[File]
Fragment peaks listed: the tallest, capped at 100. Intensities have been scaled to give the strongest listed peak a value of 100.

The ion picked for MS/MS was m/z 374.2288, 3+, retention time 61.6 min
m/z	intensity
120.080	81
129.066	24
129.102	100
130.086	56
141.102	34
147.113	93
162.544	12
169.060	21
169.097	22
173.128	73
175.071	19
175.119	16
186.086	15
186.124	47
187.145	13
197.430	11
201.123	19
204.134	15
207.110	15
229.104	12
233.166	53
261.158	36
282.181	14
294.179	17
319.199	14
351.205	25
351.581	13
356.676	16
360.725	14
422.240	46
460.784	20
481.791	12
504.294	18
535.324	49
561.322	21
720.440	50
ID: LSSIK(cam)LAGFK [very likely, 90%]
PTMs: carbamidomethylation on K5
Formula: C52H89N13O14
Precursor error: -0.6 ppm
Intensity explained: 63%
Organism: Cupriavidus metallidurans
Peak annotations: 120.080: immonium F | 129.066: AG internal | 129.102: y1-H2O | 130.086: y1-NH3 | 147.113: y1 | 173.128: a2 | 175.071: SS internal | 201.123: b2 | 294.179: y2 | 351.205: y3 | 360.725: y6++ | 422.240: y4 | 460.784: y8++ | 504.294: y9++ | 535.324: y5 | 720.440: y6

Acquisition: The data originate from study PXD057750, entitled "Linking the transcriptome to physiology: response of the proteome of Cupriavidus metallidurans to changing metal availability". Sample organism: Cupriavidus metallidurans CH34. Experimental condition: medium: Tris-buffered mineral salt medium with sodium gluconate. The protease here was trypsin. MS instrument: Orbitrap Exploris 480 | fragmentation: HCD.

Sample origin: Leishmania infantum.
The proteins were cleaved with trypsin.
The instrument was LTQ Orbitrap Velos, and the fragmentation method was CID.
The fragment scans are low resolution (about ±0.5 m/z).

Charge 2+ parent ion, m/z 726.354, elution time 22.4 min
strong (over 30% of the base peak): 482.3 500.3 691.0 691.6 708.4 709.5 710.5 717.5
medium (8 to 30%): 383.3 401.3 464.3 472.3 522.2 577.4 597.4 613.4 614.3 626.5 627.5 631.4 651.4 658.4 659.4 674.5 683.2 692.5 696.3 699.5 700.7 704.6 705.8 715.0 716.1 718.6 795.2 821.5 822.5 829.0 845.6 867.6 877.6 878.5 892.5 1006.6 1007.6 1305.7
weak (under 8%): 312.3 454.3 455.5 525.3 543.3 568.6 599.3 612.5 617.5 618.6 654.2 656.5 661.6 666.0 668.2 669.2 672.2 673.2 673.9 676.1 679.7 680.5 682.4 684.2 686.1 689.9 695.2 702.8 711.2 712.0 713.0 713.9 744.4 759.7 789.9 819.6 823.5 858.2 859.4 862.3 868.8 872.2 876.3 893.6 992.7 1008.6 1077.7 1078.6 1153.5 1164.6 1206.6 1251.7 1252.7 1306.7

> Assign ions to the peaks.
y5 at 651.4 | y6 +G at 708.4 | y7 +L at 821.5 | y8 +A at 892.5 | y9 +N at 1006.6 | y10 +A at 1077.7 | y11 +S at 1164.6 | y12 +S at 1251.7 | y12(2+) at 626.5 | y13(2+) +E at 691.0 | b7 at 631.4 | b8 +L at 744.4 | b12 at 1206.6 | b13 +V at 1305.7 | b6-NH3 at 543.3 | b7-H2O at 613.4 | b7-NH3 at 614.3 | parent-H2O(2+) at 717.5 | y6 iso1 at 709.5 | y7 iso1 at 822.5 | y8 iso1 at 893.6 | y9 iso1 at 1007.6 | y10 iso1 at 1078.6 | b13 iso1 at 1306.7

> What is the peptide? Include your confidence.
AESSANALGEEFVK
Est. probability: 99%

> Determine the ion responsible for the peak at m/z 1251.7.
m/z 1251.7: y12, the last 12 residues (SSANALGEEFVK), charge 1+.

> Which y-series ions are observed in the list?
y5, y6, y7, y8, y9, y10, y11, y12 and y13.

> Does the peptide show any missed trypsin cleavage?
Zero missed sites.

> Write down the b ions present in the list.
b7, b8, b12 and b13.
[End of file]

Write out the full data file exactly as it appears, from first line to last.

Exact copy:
Fragment peaks listed: the tallest, capped at 100. Intensities have been scaled to give the strongest listed peak a value of 100.

The ion picked for MS/MS was m/z 374.2288, 3+, retention time 61.6 min
m/z	intensity
120.080	81
129.066	24
129.102	100
130.086	56
141.102	34
147.113	93
162.544	12
169.060	21
169.097	22
173.128	73
175.071	19
175.119	16
186.086	15
186.124	47
187.145	13
197.430	11
201.123	19
204.134	15
207.110	15
229.104	12
233.166	53
261.158	36
282.181	14
294.179	17
319.199	14
351.205	25
351.581	13
356.676	16
360.725	14
422.240	46
460.784	20
481.791	12
504.294	18
535.324	49
561.322	21
720.440	50
ID: LSSIK(cam)LAGFK [very likely, 90%]
PTMs: carbamidomethylation on K5
Formula: C52H89N13O14
Precursor error: -0.6 ppm
Intensity explained: 63%
Organism: Cupriavidus metallidurans
Peak annotations: 120.080: immonium F | 129.066: AG internal | 129.102: y1-H2O | 130.086: y1-NH3 | 147.113: y1 | 173.128: a2 | 175.071: SS internal | 201.123: b2 | 294.179: y2 | 351.205: y3 | 360.725: y6++ | 422.240: y4 | 460.784: y8++ | 504.294: y9++ | 535.324: y5 | 720.440: y6

Acquisition: The data originate from study PXD057750, entitled "Linking the transcriptome to physiology: response of the proteome of Cupriavidus metallidurans to changing metal availability". Sample organism: Cupriavidus metallidurans CH34. Experimental condition: medium: Tris-buffered mineral salt medium with sodium gluconate. The protease here was trypsin. MS instrument: Orbitrap Exploris 480 | fragmentation: HCD.

Sample origin: Leishmania infantum.
The proteins were cleaved with trypsin.
The instrument was LTQ Orbitrap Velos, and the fragmentation method was CID.
The fragment scans are low resolution (about ±0.5 m/z).

Charge 2+ parent ion, m/z 726.354, elution time 22.4 min
strong (over 30% of the base peak): 482.3 500.3 691.0 691.6 708.4 709.5 710.5 717.5
medium (8 to 30%): 383.3 401.3 464.3 472.3 522.2 577.4 597.4 613.4 614.3 626.5 627.5 631.4 651.4 658.4 659.4 674.5 683.2 692.5 696.3 699.5 700.7 704.6 705.8 715.0 716.1 718.6 795.2 821.5 822.5 829.0 845.6 867.6 877.6 878.5 892.5 1006.6 1007.6 1305.7
weak (under 8%): 312.3 454.3 455.5 525.3 543.3 568.6 599.3 612.5 617.5 618.6 654.2 656.5 661.6 666.0 668.2 669.2 672.2 673.2 673.9 676.1 679.7 680.5 682.4 684.2 686.1 689.9 695.2 702.8 711.2 712.0 713.0 713.9 744.4 759.7 789.9 819.6 823.5 858.2 859.4 862.3 868.8 872.2 876.3 893.6 992.7 1008.6 1077.7 1078.6 1153.5 1164.6 1206.6 1251.7 1252.7 1306.7

> Assign ions to the peaks.
y5 at 651.4 | y6 +G at 708.4 | y7 +L at 821.5 | y8 +A at 892.5 | y9 +N at 1006.6 | y10 +A at 1077.7 | y11 +S at 1164.6 | y12 +S at 1251.7 | y12(2+) at 626.5 | y13(2+) +E at 691.0 | b7 at 631.4 | b8 +L at 744.4 | b12 at 1206.6 | b13 +V at 1305.7 | b6-NH3 at 543.3 | b7-H2O at 613.4 | b7-NH3 at 614.3 | parent-H2O(2+) at 717.5 | y6 iso1 at 709.5 | y7 iso1 at 822.5 | y8 iso1 at 893.6 | y9 iso1 at 1007.6 | y10 iso1 at 1078.6 | b13 iso1 at 1306.7

> What is the peptide? Include your confidence.
AESSANALGEEFVK
Est. probability: 99%

> Determine the ion responsible for the peak at m/z 1251.7.
m/z 1251.7: y12, the last 12 residues (SSANALGEEFVK), charge 1+.

> Which y-series ions are observed in the list?
y5, y6, y7, y8, y9, y10, y11, y12 and y13.

> Does the peptide show any missed trypsin cleavage?
Zero missed sites.

> Write down the b ions present in the list.
b7, b8, b12 and b13.